Let the games begin…
Aka ganbatte (Go red team), Shiro ganbatte (Go white team)
These are the simple rules from the Japanese Sports Day event that happens in the elementary school every October. Who wins or loses is not the important part of the day. The important part is students doing their best to compete in order to bring out the best from their fellow classmates. Every year, kids, faculty, and parents have a fun-filled, memorable event on this day.
Whether it be a physical game, a quiz game, a card game, an online game (the list goes on), when designed and implemented correctly, games are fun, motivating and engaging for students. And yes, learning takes place.
I thank my colleague, Machi Nakamura for sharing with me a fun listening comprehension game used to reinforce the vocabulary for family members, and the counter for people. This is how the game is set-up. Multiple “families” are illustrated on strips of construction paper that has been laminated in order to take the abuse that usually occurs due to overly excited students. One family might have mom, dad, two older sisters, one older brother and me/I. Another family might have mom, dad, one younger sister and me/I. The teacher starts the game by describing who is in the family. Students listen closely and once they have enough information, they reach for the illustration that matches the description. The quickest student to touch the correct illustration wins that card. Below is a picture of some students playing the “family” game.
Set up at the beginning of the game with the basic rules, students are provided an engaging listening activity that is relatively low risk for students to practice their listening comprehension.
Important when including games in the classroom is to make sure the level is appropriate for each learner. Does the student think that they will be able to adequately perform? There needs to be enough of a challenge without the task feeling too overwhelming. Grouping the students with similar abilities helps challenge kids appropriately without feeling overwhelmed.
Like the popular game, Angry Birds, the replay button is easy to find. Also, as you get better at toppling over the different structures, you unlock levels that get increasingly more difficult.
With the game, students should have many opportunities to practice. Also, all students should experience some degree of accomplishment. Since it is a competitive game, it might be important for the teacher to have only certain groups of students participate until all students have at least one card. If students are able to, they could be asked to describe the family in Japanese in order to “keep” the card.
Aaron Biebert has a great post entitled, 12 Most Surprising Leadership Lessons Learned from Playing Angry Birds, Biebert writes:
The Angry Birds game has been downloaded over 300,000,000 times and more than 100,000,000,000 angry birds have been shot through the air. That’s a lot! In fact, every day people spend over 200,000,000 minutes playing this addictive game.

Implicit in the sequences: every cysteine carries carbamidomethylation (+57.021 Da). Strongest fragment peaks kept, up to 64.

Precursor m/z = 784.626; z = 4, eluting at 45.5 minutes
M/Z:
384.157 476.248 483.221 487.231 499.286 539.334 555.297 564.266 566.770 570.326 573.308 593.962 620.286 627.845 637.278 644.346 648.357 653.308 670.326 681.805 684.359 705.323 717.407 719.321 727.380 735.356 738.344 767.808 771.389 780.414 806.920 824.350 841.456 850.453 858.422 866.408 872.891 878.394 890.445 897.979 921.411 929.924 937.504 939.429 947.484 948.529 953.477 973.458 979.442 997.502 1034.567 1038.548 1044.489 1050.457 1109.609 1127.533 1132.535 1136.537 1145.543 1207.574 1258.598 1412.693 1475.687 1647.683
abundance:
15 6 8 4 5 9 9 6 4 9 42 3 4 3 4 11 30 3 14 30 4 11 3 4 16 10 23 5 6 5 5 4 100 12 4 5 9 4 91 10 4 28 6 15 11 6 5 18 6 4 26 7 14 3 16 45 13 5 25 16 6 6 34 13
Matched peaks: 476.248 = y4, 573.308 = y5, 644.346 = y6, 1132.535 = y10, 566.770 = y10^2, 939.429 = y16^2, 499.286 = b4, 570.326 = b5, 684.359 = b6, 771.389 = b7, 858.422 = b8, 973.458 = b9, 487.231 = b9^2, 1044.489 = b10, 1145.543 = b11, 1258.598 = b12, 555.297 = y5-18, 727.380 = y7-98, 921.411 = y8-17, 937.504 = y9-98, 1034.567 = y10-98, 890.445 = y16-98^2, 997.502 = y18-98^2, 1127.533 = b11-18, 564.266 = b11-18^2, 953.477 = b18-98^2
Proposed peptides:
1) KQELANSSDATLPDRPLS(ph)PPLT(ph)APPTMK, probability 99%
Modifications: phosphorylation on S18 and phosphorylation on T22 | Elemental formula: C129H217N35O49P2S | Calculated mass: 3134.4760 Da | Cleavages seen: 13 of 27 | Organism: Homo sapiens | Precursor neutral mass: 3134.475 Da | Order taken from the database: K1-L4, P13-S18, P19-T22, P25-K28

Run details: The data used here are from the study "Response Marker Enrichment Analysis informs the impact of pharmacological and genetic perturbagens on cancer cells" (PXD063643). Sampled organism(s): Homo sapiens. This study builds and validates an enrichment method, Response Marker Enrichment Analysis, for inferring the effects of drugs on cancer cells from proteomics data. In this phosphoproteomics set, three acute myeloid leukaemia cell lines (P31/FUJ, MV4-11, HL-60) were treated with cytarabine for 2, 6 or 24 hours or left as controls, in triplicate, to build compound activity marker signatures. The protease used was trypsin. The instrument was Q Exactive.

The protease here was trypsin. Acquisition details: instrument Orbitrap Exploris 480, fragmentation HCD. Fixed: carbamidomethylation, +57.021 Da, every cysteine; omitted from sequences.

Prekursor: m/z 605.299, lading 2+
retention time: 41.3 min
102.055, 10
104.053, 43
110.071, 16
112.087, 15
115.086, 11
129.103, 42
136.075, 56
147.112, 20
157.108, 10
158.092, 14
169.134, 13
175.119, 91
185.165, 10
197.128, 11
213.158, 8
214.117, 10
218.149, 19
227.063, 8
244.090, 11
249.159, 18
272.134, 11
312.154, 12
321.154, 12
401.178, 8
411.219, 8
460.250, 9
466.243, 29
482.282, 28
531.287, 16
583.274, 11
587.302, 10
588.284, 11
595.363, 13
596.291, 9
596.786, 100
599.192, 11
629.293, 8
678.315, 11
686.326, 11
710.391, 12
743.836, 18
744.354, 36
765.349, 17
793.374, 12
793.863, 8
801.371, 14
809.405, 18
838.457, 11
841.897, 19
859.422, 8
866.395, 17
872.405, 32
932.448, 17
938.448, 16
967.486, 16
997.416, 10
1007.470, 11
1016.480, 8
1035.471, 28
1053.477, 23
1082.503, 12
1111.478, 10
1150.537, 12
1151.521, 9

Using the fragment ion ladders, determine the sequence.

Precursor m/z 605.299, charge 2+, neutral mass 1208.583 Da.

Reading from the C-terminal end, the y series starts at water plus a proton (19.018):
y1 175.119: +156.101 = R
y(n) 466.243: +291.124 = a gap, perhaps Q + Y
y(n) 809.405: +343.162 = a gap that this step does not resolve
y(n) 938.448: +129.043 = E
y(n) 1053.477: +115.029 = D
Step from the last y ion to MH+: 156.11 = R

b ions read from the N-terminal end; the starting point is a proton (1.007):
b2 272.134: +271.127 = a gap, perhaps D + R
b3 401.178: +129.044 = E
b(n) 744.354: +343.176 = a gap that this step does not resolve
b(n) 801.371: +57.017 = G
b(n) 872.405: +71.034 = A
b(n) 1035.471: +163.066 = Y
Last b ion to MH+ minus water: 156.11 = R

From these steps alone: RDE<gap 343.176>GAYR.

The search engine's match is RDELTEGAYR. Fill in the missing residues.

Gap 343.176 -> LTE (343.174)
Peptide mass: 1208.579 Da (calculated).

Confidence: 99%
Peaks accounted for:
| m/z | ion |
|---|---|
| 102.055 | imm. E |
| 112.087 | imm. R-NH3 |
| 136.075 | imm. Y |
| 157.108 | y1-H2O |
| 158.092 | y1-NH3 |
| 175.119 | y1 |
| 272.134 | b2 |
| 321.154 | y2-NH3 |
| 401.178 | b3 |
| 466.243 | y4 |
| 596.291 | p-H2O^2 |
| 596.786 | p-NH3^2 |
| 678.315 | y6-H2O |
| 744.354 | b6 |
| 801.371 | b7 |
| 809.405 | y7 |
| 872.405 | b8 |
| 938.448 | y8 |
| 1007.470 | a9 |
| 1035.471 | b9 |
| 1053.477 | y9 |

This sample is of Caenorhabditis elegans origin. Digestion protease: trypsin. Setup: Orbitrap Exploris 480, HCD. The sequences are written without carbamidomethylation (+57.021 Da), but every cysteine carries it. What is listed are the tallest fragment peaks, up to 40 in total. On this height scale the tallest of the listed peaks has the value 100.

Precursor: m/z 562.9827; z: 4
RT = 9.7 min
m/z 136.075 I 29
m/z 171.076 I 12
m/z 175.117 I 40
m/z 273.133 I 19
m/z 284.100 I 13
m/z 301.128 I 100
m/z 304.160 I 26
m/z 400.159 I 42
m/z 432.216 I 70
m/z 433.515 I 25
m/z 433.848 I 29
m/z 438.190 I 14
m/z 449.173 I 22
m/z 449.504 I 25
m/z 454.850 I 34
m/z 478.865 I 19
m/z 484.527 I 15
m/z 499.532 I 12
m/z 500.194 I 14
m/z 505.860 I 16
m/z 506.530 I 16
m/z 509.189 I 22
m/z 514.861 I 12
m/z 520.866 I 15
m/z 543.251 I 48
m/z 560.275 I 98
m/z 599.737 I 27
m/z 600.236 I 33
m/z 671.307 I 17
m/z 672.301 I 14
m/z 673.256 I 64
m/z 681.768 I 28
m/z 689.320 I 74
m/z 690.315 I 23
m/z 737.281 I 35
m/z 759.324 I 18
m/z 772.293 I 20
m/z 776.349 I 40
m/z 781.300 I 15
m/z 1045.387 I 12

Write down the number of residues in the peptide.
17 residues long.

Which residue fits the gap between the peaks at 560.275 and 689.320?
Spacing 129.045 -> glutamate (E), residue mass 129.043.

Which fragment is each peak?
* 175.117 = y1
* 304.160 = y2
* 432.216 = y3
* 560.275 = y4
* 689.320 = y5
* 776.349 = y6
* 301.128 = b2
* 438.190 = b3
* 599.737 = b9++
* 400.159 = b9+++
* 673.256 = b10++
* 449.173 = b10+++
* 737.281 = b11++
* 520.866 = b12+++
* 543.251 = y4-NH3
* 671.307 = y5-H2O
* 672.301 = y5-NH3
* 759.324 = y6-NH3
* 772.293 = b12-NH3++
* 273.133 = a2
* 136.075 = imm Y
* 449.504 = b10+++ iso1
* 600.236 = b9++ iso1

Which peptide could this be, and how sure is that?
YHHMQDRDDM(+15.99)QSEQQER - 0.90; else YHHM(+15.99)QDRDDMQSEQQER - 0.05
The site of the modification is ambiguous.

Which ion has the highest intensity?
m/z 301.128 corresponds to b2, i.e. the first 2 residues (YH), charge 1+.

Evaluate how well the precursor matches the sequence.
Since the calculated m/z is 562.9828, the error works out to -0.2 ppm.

That is a lot of game time. I have played Angry Birds and it is not easy–especially when you get to the higher levels. That doesn’t stop my two boys (kindergarten and second grade) from playing the game, however. I recognize their achievements with the game. So despite the increasing level of difficulty, the draw and structure of the game nurtured their growth.
While leadership is included in the title, I believe students can relate to and take away similar lessons from the game. Dr. Angela Duckworth, Assistant Professor of Psychology at the University of Pennsylvania once wrote the following:
For many, learning another language, especially Japanese can be a daunting challenge. Emphasizing the fun and “hooking” the students into practice helps build the skills necessary for overcoming the challenges. Cultivating the trait of grit in students is one overarching goal that I have for students in my class.
Because I believe in the power of games and I am excited about the possibilities that today’s technology has to offer, I have spent a considerable number of hours researching, investigating, and testing applications useful in the Japanese classroom. Below are a few of my favorite applications for the iPhone or iPad.
These games have definitely been a motivator for students. What is even more exciting than the impact in the classroom is what has happened outside of the classroom. There were several students (or their parents) that downloaded these applications to their own devices. With this occurring, students were making use of their commute time and other time outside of class to strengthen and improve their language skills. It was fun, engaging, and self-directed. This year, I even had one first grader move ahead of the class and learn katakana in addition to hiragana–wow!
For an advanced non-native Japanese class in the fourth grade, students went a step beyond game playing and into game designing. Students learned vocabulary related to game playing, designed and created their original board game, and then played (in Japanese) with their classmates. Here are a few students examples.